In the past three months alone, one in three Visa survey respondents (35 percent) ages 18-25 have purchased a cup of coffee or tea using a payment card and one in five (22 percent) have purchased digital content. And Generation P would like to have even more places where they can make everyday, small ticket purchases with payment cards, including vending machines (55 percent), highway and bridge tolls (50 percent), parking (46 percent), taxis (47 percent) and public transportation (38 percent).

Adds Manby, "As consumers-at-large, and specifically Generation P, set the tone for the future of payments, Visa is focused on working with its merchant partners to encourage acceptance and develop innovative payment solutions that meet the needs of increasingly tech- and spending-savvy consumers."

About the Visa Generation P Survey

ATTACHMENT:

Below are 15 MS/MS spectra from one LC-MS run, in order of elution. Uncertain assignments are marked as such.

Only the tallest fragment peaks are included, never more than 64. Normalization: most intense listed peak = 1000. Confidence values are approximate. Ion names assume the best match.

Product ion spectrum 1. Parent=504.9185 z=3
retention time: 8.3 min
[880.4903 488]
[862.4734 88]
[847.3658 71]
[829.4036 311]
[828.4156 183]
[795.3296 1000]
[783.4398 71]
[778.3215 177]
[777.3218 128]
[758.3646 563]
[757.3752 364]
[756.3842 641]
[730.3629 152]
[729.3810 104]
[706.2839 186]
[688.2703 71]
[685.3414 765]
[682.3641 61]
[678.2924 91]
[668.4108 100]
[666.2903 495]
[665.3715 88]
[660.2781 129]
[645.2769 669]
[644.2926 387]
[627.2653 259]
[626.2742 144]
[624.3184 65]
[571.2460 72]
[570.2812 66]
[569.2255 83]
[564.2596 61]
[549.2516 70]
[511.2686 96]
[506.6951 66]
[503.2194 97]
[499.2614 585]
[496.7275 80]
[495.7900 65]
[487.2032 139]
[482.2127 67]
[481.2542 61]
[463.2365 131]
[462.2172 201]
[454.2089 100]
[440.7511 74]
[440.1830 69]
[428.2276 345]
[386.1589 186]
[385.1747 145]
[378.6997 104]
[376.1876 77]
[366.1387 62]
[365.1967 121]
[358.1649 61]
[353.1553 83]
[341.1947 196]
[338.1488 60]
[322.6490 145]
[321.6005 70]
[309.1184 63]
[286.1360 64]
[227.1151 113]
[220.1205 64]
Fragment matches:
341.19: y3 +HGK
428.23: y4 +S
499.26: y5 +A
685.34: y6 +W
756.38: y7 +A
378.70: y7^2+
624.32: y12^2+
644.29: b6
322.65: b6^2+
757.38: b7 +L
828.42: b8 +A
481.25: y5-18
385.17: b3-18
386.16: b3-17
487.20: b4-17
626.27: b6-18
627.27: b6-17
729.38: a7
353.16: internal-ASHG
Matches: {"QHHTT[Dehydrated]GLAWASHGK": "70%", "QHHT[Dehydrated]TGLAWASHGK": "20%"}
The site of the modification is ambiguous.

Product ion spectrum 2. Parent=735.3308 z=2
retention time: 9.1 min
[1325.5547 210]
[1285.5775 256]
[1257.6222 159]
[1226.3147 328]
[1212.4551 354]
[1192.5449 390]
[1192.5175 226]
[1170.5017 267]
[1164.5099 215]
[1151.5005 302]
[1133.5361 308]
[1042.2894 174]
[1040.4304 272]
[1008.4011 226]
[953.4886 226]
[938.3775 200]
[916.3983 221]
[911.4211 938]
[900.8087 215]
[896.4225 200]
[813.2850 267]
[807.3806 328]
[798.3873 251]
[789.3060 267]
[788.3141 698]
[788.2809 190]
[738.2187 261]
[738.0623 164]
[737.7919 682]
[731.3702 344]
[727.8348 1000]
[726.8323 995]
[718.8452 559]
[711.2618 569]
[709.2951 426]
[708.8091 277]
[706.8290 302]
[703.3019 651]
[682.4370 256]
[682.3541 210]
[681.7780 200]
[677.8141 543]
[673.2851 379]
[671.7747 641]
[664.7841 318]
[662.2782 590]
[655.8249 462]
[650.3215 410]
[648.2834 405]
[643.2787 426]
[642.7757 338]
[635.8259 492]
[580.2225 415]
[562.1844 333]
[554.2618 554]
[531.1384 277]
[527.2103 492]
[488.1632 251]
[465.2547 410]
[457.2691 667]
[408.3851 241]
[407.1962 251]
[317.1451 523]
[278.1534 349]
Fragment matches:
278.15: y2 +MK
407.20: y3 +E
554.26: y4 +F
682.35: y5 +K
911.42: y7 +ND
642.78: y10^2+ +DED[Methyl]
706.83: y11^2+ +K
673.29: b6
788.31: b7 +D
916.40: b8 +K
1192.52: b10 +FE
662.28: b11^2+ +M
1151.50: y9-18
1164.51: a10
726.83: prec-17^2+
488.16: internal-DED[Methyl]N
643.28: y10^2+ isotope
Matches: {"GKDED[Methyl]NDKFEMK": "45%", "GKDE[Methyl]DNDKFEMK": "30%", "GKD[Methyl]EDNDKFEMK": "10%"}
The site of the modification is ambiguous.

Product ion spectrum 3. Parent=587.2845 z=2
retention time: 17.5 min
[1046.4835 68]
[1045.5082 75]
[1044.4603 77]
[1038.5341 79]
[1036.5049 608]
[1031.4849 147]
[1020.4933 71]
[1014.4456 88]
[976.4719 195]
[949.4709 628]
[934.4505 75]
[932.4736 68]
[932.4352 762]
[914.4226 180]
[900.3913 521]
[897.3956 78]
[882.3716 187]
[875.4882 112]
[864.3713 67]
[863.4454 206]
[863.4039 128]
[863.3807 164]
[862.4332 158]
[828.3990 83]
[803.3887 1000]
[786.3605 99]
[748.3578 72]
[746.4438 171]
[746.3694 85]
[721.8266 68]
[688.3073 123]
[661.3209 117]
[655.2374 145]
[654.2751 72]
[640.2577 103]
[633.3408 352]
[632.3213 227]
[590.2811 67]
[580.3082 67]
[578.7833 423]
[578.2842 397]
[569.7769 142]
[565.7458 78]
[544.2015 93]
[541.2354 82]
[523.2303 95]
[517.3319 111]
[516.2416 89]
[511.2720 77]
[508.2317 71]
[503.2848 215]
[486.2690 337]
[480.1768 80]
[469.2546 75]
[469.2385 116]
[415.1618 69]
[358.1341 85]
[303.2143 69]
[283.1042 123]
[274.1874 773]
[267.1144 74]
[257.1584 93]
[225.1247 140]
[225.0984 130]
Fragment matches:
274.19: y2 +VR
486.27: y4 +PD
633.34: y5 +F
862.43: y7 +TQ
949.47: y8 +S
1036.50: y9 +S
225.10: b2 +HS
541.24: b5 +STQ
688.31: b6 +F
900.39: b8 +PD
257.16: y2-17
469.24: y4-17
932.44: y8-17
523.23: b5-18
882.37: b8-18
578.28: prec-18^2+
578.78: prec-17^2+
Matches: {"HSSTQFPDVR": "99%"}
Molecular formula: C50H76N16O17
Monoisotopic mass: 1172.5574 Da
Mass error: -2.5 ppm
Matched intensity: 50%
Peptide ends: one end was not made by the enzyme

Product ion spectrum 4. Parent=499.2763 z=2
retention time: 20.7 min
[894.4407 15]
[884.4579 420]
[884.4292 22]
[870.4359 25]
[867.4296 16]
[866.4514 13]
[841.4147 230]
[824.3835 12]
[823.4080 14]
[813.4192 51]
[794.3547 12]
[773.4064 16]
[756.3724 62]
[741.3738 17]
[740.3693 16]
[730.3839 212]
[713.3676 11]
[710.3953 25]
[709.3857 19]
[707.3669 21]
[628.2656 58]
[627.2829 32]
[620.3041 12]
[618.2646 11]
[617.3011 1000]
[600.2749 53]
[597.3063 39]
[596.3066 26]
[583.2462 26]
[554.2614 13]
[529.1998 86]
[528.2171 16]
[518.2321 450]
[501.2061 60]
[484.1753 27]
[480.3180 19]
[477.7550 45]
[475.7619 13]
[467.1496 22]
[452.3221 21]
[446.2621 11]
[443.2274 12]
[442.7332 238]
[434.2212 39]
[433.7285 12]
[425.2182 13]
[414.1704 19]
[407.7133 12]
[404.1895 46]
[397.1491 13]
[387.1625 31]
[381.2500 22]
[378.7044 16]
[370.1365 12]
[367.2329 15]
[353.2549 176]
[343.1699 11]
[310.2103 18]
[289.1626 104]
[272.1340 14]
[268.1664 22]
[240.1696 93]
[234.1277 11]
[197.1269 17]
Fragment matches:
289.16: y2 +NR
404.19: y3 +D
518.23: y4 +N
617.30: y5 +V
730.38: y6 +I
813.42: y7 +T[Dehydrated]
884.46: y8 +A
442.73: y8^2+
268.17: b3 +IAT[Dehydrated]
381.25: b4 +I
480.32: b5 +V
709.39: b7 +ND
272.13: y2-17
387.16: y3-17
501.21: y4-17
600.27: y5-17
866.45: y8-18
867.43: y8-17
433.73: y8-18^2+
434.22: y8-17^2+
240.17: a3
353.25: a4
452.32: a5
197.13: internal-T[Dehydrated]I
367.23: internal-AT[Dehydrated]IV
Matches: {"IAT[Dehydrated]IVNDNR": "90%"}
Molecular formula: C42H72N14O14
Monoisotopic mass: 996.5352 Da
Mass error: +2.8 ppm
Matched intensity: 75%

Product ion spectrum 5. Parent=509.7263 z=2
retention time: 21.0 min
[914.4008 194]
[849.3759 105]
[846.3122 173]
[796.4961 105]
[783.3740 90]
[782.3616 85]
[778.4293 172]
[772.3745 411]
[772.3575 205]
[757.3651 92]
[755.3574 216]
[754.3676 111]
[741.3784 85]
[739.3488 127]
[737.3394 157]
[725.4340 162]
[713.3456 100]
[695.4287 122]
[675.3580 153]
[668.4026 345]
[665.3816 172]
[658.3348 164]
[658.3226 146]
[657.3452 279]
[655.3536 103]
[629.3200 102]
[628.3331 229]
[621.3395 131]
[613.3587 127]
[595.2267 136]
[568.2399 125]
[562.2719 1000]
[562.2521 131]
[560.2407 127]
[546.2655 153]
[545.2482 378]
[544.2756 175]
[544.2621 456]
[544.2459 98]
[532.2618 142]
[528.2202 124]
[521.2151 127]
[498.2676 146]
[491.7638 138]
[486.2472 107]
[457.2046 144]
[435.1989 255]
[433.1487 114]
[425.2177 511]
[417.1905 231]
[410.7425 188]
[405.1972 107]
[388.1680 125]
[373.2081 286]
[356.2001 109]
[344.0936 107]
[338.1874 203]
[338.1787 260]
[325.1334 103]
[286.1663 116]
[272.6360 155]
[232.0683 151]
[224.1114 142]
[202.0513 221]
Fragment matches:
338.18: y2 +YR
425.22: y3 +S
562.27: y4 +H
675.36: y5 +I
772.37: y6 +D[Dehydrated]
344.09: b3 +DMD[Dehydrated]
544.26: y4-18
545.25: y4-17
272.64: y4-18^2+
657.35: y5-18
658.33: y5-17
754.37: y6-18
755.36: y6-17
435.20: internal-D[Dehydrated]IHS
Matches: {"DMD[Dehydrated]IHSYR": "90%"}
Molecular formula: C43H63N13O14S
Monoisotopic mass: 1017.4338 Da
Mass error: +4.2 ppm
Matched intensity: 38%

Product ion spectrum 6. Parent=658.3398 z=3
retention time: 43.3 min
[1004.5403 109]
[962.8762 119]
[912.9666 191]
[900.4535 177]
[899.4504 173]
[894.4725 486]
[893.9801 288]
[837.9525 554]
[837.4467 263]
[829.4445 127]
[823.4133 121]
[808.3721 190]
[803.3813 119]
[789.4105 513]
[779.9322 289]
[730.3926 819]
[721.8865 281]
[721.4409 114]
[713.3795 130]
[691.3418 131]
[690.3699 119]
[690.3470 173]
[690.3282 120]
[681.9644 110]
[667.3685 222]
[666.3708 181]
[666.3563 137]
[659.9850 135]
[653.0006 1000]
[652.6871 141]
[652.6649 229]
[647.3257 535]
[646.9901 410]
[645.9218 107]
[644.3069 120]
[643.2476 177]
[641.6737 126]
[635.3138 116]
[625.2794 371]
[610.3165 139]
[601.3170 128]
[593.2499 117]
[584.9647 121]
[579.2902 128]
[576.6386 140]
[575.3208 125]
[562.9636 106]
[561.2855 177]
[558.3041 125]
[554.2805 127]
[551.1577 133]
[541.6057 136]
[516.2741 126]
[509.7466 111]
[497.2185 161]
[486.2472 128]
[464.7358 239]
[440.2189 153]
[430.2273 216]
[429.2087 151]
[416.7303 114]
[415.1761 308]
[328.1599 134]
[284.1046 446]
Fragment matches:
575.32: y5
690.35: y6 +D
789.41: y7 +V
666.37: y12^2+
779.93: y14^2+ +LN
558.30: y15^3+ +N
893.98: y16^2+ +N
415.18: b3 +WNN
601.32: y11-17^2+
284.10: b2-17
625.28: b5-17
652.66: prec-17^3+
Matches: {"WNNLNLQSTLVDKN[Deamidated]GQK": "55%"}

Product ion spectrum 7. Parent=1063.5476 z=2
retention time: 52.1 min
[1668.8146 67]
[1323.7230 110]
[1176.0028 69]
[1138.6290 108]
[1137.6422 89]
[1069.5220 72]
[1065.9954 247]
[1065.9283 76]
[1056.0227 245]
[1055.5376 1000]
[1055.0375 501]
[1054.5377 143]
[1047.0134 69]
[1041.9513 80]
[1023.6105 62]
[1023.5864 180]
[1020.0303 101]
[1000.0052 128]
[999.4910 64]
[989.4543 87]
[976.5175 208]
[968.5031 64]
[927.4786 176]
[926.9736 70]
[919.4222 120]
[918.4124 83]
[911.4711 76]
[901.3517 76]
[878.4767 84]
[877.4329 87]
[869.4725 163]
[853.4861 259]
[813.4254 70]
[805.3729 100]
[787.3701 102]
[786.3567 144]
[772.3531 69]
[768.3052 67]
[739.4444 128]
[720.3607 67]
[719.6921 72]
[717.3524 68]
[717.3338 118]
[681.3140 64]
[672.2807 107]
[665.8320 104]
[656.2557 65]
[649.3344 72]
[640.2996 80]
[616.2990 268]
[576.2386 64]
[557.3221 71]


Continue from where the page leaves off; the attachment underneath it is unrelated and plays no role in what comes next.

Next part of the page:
The Visa Generation P Survey is based on online interviews with 1,154 adult Americans who have a credit or debit card. The survey was conducted from July 24 - 27, 2006 using Survey Sampling International's online consumer panel SurveySpot™. Results of the survey have a margin of error due to sampling of no more than plus-or-minus three percentage points at the 95 percent confidence level.

  • The 17 merchant categories in No Signature Required include: Auto parking lots and garages, Bus lines, Car washes, Drug stores and pharmacies, Dry cleaners, Fast food restaurants, Laundries, Local commuter transport, Miscellaneous food stores, Motion picture theaters, News dealers and newsstands, Quick copy services, Restaurants, Service stations, Taxicabs and limousines, Tolls and bridges and Video rental stores

The 14 merchant categories included in the Small Ticket Payment Service include: Auto parking lots and garages, Fast food restaurants, Local commuter transport, Motion picture theatres, Restaurants, Taxis and limousines, Video rental stores, Bus lines, Car washes, Dry cleaners, Laundries, News dealers and newsstands, Quick copy services, Tolls and bridges.